In order to silence opposition, the AEU quickly censored its Facebook page, deleting posts and banning teachers critical of the AEA. However, teachers did post their opposition to the Arizona Educators Rank-and-File Committee Facebook page, initiated by the World Socialist Web Site Teacher Newsletter .
“As a liaison, who has exerted a tremendous amount of time and energy away from my family through this whole experience, I felt let down and betrayed,” Sarah, a Phoenix area teacher commented.
“Up to a couple of days ago, things were done on a democratic process—and I felt empowered, like I had a voice. Then, all of a sudden, we go from ‘We won’t stop until we win’ to ‘when the budget passes, we will return to the classroom.’ No vote. No questions posed to the 75,000 people who were behind this movement,” she wrote.
“All measures of the ballot,” Sarah continued, “still hadn’t passed—particularly the one tied to vouchers—and it was already decided for us at the rally this morning that we were to end the strike. I felt like I was in the twilight zone today amongst the crowd of people.”
Another teacher, Kurt, expressed his dissatisfaction: “I’m frustrated with how this continues to play out. This isn’t over, but we didn’t win the battle we could for our kids.” A teacher from Oklahoma added, “This is exactly what happened in Oklahoma. The union is doing just like it did in OK. Disgusting.”
These betrayals underscore the need for teachers to decisively break from these corrupt organization and elect rank-and-file committees in every school and community to prepare the next round of struggle in Arizona and around the country. This includes linking up with teachers across the US and internationally, fighting to win the active support of every section of workers, and prepare a nationwide strike to fight for the right to high-quality public education and livable wages for all workers.
The ongoing struggle of teachers underscores the irreconcilable class conflict, which is at the heart of this battle. By insisting that social needs, including fully funded public schools and livable wages, take priority, educators are implicitly challenging the whole economic and political system of capitalism, which subordinates everything to ever-greater enrichment of a financial oligarchy.
The bipartisan assault on public education accelerated sharply after the 2008 financial crisis and the subsequent bailout of the Wall Street banks. While limitless resources were made available to re-inflate the stock market bubble, the loss of tax revenue and growing indebtedness of states and school districts was used by both big business parties to launch a war against public education and school teachers.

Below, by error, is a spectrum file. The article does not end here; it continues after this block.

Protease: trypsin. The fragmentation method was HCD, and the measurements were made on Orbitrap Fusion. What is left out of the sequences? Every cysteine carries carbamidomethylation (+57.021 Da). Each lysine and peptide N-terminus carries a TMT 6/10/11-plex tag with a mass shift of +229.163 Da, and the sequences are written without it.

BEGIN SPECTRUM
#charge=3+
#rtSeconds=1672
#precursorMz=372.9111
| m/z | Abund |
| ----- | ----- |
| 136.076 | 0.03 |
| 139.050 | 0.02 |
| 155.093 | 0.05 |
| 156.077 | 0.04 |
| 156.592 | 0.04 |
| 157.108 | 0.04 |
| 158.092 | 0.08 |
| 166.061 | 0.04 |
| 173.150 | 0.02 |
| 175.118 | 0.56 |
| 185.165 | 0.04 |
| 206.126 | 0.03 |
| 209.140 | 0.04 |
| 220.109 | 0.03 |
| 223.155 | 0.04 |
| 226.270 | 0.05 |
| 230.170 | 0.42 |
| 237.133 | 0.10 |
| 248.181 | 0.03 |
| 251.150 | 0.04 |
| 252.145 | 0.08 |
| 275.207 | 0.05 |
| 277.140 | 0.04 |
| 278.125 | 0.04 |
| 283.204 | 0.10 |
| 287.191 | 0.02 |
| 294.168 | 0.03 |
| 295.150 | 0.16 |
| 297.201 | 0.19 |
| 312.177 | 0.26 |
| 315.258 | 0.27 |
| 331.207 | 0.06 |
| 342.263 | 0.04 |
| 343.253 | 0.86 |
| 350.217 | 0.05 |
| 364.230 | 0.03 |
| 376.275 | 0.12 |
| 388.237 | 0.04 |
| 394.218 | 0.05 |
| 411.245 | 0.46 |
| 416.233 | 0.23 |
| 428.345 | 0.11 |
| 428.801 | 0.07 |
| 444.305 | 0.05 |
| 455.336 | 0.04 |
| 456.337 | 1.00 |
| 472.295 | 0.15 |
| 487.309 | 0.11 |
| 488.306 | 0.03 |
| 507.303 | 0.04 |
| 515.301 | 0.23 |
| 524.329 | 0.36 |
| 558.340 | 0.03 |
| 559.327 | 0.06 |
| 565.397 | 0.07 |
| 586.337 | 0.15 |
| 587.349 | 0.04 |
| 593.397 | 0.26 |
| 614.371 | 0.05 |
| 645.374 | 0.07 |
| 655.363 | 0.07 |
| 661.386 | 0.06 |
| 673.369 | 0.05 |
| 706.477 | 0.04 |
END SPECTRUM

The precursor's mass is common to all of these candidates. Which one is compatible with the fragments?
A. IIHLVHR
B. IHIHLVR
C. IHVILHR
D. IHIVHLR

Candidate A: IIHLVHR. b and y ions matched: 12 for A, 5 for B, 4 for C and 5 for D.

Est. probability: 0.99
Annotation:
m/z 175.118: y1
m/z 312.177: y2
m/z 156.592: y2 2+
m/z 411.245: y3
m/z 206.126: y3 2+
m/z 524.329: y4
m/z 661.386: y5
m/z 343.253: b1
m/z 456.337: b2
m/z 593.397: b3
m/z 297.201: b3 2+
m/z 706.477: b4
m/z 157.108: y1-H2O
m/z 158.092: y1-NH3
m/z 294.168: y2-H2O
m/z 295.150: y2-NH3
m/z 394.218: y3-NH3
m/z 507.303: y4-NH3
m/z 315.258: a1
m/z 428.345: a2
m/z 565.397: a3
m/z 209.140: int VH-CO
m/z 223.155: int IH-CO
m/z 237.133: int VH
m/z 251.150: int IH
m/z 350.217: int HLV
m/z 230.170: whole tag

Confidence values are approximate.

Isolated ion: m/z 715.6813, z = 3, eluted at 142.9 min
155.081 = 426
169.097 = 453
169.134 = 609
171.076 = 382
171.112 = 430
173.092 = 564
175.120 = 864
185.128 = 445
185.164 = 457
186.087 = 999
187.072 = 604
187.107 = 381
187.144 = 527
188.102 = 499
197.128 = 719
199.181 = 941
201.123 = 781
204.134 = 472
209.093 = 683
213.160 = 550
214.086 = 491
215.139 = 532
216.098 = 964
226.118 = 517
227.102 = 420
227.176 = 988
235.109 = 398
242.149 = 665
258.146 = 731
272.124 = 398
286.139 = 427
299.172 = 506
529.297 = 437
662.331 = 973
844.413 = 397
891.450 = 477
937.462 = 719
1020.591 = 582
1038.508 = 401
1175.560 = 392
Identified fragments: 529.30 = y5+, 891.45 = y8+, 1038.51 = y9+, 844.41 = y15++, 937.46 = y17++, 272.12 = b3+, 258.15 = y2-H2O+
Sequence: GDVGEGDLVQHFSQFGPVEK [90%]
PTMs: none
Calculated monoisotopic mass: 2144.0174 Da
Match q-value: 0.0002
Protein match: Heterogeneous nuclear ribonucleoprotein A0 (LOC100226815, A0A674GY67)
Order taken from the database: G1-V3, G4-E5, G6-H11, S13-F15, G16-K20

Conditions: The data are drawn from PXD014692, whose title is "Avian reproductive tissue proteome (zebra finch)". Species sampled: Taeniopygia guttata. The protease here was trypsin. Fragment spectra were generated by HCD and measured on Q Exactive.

This took the direct methods of cutting school budgets while giving tax cuts to corporations. Other times, under the guise of “education reform,” the state and local politicians have funneled money to charter and private schools to open the highly lucrative “education market” to for profit education businesses, hedge funds and vulture capitalists.
The Democratic administration of Bill Clinton in the 1990s oversaw the creation of the first 1,700 charter schools. This was expanded by Republican George Bush and Democrat Barack Obama under their No Child Left Behind and Race to the Top programs. During Obama’s first term, more than 300,000 public school teachers and staff were fired alongside a doubling of charter schools.
This assault is being accelerated under Trump and his secretary of education, billionaire heiress Betsy DeVos, who told a crowd of edu-business investors and speculators last year that she was determined to “get the federal government out of the way so you can do your job.”
The conditions that drove Arizona teachers to strike continue to deepen across the whole country and the world. The most critical question is to draw lessons from this experience about the political forces arrayed against teachers, including the Democrats, the Republicans and the unions. New genuinely rank-and-file controlled organizations are needed to expand this struggle, which must be linked up to the building of a politically independent movement of the working class whose aim is to end the dictatorship of the super-rich and fight for workers’ power and socialism.